- Author: Kathy Keatley Garvey
Just call it a missed opportunity.
Catmint (genus Nepeta) draws scores of insects, from honey bees to leafcutter bees to European wool carder bees.
It also draws spiders.
We usually see a cellar spider (family Pholcidae) trapping prey in its web. It inflicts a fatal bite and then wraps it for later consumption.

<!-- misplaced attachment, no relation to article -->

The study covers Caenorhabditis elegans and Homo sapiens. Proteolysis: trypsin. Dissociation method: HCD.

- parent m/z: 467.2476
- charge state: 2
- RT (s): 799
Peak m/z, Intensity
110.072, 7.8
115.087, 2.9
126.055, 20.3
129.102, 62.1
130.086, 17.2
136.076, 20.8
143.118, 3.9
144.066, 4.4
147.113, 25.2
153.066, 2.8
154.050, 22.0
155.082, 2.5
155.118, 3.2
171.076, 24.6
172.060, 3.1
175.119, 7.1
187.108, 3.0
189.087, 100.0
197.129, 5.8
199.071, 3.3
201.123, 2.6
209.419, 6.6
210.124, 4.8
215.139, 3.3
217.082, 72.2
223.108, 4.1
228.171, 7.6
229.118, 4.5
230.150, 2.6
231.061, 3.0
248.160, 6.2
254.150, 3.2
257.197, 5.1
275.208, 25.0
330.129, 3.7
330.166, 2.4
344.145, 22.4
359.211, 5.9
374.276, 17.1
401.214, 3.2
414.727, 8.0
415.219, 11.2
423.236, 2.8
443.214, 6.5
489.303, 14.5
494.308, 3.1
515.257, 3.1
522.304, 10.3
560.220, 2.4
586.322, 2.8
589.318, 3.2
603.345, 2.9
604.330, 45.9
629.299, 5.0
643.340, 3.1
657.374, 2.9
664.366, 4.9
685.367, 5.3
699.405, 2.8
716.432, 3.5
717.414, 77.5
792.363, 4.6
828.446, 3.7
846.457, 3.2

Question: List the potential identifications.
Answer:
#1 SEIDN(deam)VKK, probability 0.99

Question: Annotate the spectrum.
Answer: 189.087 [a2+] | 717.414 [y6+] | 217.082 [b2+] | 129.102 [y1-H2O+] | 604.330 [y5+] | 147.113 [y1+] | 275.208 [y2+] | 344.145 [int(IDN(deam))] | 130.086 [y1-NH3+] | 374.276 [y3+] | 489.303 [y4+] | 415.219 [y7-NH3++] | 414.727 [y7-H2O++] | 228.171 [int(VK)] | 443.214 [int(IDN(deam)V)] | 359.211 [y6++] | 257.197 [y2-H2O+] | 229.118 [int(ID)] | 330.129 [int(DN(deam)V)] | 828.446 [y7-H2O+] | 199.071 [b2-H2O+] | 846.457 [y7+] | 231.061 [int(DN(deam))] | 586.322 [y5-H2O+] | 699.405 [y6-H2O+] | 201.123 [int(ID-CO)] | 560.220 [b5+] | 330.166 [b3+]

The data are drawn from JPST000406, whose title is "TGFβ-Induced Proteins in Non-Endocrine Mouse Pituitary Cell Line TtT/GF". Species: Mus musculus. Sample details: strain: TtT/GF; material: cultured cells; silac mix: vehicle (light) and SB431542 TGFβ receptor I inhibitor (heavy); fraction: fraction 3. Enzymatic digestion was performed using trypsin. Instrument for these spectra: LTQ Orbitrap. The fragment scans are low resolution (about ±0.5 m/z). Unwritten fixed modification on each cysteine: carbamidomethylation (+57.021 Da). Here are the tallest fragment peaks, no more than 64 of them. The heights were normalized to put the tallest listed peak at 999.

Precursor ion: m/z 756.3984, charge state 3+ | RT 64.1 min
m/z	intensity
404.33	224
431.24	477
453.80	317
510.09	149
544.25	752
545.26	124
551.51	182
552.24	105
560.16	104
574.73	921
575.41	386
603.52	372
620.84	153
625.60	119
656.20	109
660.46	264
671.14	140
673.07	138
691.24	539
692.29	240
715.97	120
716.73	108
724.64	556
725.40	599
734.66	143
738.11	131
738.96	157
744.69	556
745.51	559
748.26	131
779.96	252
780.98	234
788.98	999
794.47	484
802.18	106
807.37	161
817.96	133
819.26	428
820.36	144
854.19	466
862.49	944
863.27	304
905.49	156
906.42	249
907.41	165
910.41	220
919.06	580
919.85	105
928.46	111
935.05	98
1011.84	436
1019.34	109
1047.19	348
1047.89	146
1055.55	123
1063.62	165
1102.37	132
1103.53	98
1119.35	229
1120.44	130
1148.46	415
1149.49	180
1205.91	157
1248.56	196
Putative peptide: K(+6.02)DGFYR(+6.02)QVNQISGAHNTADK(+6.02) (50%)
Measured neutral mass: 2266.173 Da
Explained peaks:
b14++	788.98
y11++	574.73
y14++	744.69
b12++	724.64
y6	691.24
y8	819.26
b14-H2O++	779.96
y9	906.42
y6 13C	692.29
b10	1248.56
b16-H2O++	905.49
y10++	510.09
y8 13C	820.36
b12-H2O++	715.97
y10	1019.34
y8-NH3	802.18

This cellar spider, however, crawled along a catmint stem to wait for prey. A honey bee buzzed down and began nectaring one of the lavender blossoms.
It was not aware of the predator. Just as the spider moved toward it, the bee took off.
Later we saw the cellar spider wrapping prey. A closer look revealed it was not a honey bee, a leafcutter bee or a European wool carder bee.
It was another cellar spider. Sexual cannabalism? Maybe. A very hungry cellar spider inept at catching a bee so it nailed a fellow spider instead? Perhaps.
At any rate, that was "what's for dinner."